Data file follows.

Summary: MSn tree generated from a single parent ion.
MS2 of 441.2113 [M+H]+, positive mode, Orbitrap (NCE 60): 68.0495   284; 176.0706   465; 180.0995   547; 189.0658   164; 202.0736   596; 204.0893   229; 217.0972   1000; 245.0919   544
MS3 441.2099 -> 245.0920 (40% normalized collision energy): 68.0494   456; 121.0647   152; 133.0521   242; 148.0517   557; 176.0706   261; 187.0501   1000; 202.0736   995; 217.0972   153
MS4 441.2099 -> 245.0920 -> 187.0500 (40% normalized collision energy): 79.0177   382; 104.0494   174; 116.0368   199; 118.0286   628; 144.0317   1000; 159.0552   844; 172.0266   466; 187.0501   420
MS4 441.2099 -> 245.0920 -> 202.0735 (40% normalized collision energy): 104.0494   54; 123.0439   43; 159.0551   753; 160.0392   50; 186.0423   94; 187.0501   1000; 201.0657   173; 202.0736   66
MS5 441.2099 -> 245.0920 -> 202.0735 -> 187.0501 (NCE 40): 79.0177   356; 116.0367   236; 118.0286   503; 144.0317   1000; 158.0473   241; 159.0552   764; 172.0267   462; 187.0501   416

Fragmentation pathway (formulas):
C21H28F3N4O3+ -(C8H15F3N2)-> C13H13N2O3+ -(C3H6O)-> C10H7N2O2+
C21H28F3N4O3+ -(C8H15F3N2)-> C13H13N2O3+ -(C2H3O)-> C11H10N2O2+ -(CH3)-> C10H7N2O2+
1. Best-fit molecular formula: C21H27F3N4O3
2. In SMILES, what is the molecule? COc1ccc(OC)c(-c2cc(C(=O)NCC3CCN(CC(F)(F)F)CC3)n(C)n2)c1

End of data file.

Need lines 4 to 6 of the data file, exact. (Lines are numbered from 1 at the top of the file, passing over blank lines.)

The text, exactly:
MS4 441.2099 -> 245.0920 -> 187.0500 (40% normalized collision energy): 79.0177   382; 104.0494   174; 116.0368   199; 118.0286   628; 144.0317   1000; 159.0552   844; 172.0266   466; 187.0501   420
MS4 441.2099 -> 245.0920 -> 202.0735 (40% normalized collision energy): 104.0494   54; 123.0439   43; 159.0551   753; 160.0392   50; 186.0423   94; 187.0501   1000; 201.0657   173; 202.0736   66
MS5 441.2099 -> 245.0920 -> 202.0735 -> 187.0501 (NCE 40): 79.0177   356; 116.0367   236; 118.0286   503; 144.0317   1000; 158.0473   241; 159.0552   764; 172.0267   462; 187.0501   416